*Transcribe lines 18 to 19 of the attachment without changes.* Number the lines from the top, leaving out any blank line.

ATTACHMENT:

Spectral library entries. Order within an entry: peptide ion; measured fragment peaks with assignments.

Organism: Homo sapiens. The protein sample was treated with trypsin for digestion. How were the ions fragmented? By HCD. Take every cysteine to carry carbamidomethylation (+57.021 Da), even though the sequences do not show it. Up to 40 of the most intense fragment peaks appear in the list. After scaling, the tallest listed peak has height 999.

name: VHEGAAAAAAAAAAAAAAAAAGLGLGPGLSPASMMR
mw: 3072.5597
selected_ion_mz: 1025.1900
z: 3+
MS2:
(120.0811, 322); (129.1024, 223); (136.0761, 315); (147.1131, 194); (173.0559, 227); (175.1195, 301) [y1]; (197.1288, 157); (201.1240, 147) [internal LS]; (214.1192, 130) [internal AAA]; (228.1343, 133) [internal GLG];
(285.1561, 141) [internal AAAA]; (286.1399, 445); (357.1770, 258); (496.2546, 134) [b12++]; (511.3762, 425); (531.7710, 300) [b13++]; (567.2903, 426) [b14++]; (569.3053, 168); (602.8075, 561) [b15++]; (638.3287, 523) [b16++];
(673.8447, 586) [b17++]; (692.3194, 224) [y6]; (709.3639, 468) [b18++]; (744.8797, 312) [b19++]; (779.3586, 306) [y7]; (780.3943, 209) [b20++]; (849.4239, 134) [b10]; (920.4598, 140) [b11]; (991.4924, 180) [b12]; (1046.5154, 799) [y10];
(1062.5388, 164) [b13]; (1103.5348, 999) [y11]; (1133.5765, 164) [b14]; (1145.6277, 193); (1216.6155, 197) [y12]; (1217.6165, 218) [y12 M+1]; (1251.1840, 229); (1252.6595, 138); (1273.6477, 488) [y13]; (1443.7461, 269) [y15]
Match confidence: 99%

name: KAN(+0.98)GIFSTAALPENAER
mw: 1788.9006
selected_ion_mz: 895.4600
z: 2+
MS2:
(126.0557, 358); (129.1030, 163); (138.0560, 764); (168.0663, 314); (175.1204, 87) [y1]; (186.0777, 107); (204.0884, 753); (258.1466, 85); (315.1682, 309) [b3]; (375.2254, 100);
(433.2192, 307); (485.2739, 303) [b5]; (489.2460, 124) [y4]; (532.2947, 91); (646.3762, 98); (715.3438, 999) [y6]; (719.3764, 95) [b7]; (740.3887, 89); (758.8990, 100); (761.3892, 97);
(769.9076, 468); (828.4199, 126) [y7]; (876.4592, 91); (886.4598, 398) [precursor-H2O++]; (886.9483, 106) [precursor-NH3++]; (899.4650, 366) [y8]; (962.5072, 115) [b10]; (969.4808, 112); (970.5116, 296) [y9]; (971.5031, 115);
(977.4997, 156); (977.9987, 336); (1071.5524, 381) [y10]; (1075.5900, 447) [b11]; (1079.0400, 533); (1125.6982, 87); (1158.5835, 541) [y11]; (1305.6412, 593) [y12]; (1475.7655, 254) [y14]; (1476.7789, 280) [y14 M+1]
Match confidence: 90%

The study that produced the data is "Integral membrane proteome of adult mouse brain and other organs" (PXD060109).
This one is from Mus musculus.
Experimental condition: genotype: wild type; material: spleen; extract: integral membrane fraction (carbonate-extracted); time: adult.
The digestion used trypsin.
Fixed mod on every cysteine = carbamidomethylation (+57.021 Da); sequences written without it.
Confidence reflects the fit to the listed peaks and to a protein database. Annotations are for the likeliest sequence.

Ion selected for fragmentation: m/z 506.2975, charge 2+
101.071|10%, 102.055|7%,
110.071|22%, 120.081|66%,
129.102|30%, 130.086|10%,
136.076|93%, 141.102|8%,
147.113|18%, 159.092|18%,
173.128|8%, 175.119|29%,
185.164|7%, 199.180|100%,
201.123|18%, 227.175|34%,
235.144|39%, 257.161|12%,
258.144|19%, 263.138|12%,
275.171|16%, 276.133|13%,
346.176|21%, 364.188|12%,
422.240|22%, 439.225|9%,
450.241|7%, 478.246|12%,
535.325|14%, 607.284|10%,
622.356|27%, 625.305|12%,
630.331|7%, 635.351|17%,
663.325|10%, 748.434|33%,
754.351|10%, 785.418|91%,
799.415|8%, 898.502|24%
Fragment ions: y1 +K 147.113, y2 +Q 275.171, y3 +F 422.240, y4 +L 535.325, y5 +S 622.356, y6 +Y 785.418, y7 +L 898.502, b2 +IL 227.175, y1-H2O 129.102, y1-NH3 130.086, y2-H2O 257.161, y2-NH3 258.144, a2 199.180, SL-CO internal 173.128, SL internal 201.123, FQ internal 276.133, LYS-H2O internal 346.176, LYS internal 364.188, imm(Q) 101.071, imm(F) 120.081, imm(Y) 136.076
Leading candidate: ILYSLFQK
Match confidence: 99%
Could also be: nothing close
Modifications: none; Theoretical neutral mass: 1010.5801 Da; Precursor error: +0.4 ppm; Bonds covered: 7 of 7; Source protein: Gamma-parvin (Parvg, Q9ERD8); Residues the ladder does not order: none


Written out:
(126.0557, 358); (129.1030, 163); (138.0560, 764); (168.0663, 314); (175.1204, 87) [y1]; (186.0777, 107); (204.0884, 753); (258.1466, 85); (315.1682, 309) [b3]; (375.2254, 100);
(433.2192, 307); (485.2739, 303) [b5]; (489.2460, 124) [y4]; (532.2947, 91); (646.3762, 98); (715.3438, 999) [y6]; (719.3764, 95) [b7]; (740.3887, 89); (758.8990, 100); (761.3892, 97);